IN THE END, the question of whether or not to go to Monrovia was settled by the pilot of the ambulance plane. The next morning he refused to fly in, on the grounds that we'd get killed. Apparently he hadn't been to the mountaintop yet, either.
Sharpton accepted the news like the flexible traveler he is and immediately began planning peace talks of his own at our hotel. The logistics weren't complicated, since much of the leadership of LURD happened to be staying on the same floor. They were all over the hotel at all hours and very hard to miss. They were the sinister ones with guns. I didn't meet anyone affiliated with LURD who didn't look as if he'd just returned from a long but enjoyable day of summary executions.
One morning I was sitting in the lobby interviewing Ruth Perry, who for a brief time during the 1990s was the president of Liberia and lived to tell about it. With her was a fellow Liberian named Marie Parker. Parker was also unusually lucky, having made the last charter flight out of Monrovia the day before. While her plane taxied down the runway, LURD troops lobbed mortars onto the tarmac. Looking out the window, she saw a child decapitated by shrapnel.
As Mrs. Parker told her story and Mrs. Perry gasped, a tall man dressed entirely in black approached the table, pulled up a chair, and sat down. He did not remove his sunglasses. He introduced himself as Lieutenant General Donzo of LURD. The outline of a handgun stood out in relief against his leg. He smiled at the women. They glared back.
Unprompted, Donzo gave the three of us an update on the fighting in Monrovia. "Mr. Taylor cannot escape," he said. "We will catch him. Mr. Taylor is on a suicide mission now. We could run the whole city in seventy-two hours."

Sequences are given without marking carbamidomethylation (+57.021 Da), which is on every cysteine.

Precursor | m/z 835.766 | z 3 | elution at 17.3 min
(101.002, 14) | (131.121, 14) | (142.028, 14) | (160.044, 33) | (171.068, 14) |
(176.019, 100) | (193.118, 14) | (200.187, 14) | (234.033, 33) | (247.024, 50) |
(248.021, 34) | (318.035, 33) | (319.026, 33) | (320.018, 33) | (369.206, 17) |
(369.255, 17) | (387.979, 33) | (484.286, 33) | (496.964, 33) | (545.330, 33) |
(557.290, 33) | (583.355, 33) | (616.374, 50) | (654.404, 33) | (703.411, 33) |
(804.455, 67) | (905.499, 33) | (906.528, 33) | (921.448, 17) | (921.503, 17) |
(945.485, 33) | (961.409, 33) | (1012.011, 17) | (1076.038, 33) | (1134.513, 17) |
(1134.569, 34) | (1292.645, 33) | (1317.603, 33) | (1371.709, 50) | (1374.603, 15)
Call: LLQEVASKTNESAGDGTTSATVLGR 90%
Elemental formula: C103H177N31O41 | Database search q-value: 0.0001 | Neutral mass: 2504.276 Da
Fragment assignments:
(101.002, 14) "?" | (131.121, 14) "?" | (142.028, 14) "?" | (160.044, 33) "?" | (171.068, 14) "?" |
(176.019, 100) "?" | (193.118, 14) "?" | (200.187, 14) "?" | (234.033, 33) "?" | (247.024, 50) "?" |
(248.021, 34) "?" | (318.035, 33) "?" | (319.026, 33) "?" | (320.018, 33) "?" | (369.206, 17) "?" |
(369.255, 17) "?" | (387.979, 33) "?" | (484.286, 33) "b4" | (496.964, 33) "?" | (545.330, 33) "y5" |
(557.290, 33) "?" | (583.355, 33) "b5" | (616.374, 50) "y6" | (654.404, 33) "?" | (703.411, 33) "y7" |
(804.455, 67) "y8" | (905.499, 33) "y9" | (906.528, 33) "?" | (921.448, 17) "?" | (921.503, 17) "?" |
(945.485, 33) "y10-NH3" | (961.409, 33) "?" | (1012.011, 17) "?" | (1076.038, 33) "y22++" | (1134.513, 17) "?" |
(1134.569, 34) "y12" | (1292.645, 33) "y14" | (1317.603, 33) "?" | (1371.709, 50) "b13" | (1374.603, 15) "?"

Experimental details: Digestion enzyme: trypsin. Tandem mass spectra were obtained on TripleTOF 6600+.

Donzo grinned and fiddled with his cell phone, which he said he used to command his fourteen-year-old transvestite gas-sniffing troops in the field. It was a newish Nokia, with Internet service and a built-in camera. Aiming it across the room, he took a picture of an air-conditioning unit to show off the picture quality. Donzo claimed to be thirty-five, but I'd bet my car he was at least ten years younger.
I remembered a piece of propaganda I had seen, produced by the Taylor government, that accused LURD soldiers of practicing cannibalism and human sacrifice. I was glad when Lieutenant General Donzo left the table.
Sharpton wanted every member of the delegation at the first round of his peace talks, scheduled for 9:00 P.M. in a conference room at the hotel. LURD agreed to come, though it wasn't clear whether its members understood what they were coming to. (LURD's deputy secretary general told me that he was looking forward to talking to "Ashcroft" at the meeting.) Cornel West had high hopes nonetheless. "This is going to set the tone for the post-cold-war era," he said with real enthusiasm.
The LURD guys were precisely on time. They walked in as a group with their heads down, like tenth graders late for class, and sat together in the third row. Representatives from Taylor's government were supposed to come, too, but at the last minute they didn't show, claiming they were caught in traffic.